Exploring Ancient Mysteries- A Trip to Stonehenge

“The world was to me a secret which I desired to devine.”
Mary Wollstonecraft Shelley

My morning in Bath was actually interrupted by a day trip to another famous site. You see, one of the most famous of the U.K.’s memorials was something I hadn’t yet seen. And I was eager to check it off my to do list.

Stonehenge.

Now, to get to Stonehenge without your own car is apparently a bit tricky. You have to get a train down to Salisbury, the nearest town, and then some kind of a shuttle to the sight. I honestly read a few reviews about getting there and someone suggested that a bus tour was often just the easiest and most time efficient way to do it.

So for any looking for advice, let me say that there is transport there but I don’t know how to go about it, because in my opinion sometimes a little money is worth it to save yourself time. After all, time is money doubly so when you’re traveling.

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I used Scarper Tours. It had good reviews and was one leaving from Bath. Obviously there are others you could do from London as well since it’s between the two cities.

Regardless the small bus took me and a group of about a dozen people through the winding countryside, with the driver pointing out sights along the way. We reached Stonehenge in a little under an hour and our guide went to grab our tickets and audioguides, which took maybe five minutes tops, probably less. So all in all quite convenient and efficient.

Now, from the visitor’s center there are buses going out to the stones, although you can walk as well. I should point out that for anyone who doesn’t want to spend a long time looking at the stones you could simply rent a car and drive out to them and park a good distance away and still see them. My family did a similar thing when visiting Pont du Gard in France many years ago.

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To be honest, they keep you back quite a distance from the stones anyways. It’s understandable as this is an archaeological site that is highly visited, and as a result has begun to deteriorate. So yes, you cannot walk up to them, but still can get decent photos and the like.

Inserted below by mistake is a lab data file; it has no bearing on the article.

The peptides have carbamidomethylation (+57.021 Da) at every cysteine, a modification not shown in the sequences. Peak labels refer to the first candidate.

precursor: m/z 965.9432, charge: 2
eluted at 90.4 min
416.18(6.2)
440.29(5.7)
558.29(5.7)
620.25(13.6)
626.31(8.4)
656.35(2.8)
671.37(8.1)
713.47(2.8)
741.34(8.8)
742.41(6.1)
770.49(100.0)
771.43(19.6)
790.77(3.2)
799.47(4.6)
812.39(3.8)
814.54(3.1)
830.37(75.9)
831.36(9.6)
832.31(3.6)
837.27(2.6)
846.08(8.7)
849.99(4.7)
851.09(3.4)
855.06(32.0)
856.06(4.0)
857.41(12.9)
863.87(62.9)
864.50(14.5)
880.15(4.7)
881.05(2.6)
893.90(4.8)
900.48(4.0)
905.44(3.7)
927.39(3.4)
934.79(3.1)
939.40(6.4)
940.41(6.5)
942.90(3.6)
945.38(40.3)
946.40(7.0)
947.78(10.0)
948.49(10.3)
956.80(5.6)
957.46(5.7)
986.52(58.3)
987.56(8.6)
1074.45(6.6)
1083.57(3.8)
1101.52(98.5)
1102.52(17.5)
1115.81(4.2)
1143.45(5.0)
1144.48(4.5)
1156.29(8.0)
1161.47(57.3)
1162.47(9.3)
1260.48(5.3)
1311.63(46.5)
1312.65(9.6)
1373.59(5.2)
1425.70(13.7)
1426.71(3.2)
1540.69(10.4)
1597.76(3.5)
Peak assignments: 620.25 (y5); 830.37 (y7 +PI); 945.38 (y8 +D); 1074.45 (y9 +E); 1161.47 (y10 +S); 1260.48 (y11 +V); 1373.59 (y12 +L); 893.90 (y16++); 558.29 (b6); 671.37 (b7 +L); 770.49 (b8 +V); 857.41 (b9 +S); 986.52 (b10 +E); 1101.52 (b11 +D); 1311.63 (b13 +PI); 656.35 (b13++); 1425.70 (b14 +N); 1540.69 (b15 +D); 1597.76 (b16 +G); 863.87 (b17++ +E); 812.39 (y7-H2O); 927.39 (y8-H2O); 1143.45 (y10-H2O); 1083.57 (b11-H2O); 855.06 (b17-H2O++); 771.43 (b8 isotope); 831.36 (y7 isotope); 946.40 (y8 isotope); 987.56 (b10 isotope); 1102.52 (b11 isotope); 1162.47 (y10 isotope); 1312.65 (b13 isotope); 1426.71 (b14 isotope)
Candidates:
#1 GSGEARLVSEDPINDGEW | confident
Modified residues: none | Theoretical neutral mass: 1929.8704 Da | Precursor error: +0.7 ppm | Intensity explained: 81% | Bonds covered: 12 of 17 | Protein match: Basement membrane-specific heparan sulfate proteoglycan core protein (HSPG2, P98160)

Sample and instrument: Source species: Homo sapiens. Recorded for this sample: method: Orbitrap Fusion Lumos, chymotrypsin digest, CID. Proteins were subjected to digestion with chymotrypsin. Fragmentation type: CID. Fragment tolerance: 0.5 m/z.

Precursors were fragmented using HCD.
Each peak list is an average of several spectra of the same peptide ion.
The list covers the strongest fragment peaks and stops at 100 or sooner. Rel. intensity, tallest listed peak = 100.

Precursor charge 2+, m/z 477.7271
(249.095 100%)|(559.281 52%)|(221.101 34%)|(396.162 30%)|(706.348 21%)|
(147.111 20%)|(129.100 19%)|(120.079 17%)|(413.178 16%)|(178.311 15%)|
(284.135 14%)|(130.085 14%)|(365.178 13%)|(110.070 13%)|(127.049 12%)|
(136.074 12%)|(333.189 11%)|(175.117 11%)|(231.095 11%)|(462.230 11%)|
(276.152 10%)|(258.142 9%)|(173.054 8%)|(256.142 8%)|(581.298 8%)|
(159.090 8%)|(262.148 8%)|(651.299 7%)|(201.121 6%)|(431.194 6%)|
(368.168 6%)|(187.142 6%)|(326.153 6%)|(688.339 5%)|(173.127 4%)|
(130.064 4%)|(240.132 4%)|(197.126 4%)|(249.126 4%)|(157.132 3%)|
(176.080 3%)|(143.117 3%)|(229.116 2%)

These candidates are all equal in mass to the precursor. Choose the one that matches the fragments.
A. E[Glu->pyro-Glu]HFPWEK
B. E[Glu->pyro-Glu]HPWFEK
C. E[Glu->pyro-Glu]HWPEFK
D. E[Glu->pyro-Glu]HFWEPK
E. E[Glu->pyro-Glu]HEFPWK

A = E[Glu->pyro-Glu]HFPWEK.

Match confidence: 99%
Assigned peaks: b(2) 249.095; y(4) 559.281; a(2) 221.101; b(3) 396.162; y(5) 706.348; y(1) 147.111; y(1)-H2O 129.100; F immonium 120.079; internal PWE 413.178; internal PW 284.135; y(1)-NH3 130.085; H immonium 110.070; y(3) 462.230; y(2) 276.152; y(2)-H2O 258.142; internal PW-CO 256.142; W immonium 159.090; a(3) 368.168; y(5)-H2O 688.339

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Honestly, I’ve seen a few ancient rock formations. I mentioned the ones I’d seen outside of Evora in a previous blog. I have also seen quite a few around Carnac in France, which has way more stones even if they’re not quite as big and not carved or set a top like they are in Stonehenge.

I’m not saying it’s not worth visiting. It is a very interesting place, and indeed is quite fascinating in its unknown origins and the like. However, I think there are other sites that can give you a sense of the same idea without charging an exorbitant rate, and forcing you to stand at a large distance with a crowd of other people.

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Unfortunately my audioguide stopped working partway through, but honestly I didn’t care all that much. I considered walking back to the visitor’s center instead of taking the shuttle, but as I had a time limit to be back to my bus, I didn’t want to take too long.

I then went in the visitor’s center, which was much smaller than I would have expected given what a popular landmark this is. I suppose they just don’t have enough information to fill it, but it was a bit underwhelming all in all.

I’m glad I can say I’ve been to Stonehenge, but I’d say of the things I saw on my trip it was probably one of the least impressive. Honestly Bath or the beautiful city of Edinburgh are much more interesting in my mind.

From there I headed back to Bath, again about an hour drive. The driver dropped us off and I rushed off to get tea! Yes, I do love tea so I wanted to have some that afternoon.

And where better to go than the oldest house in Bath, the Sally Lunn house that still sells her famous buns.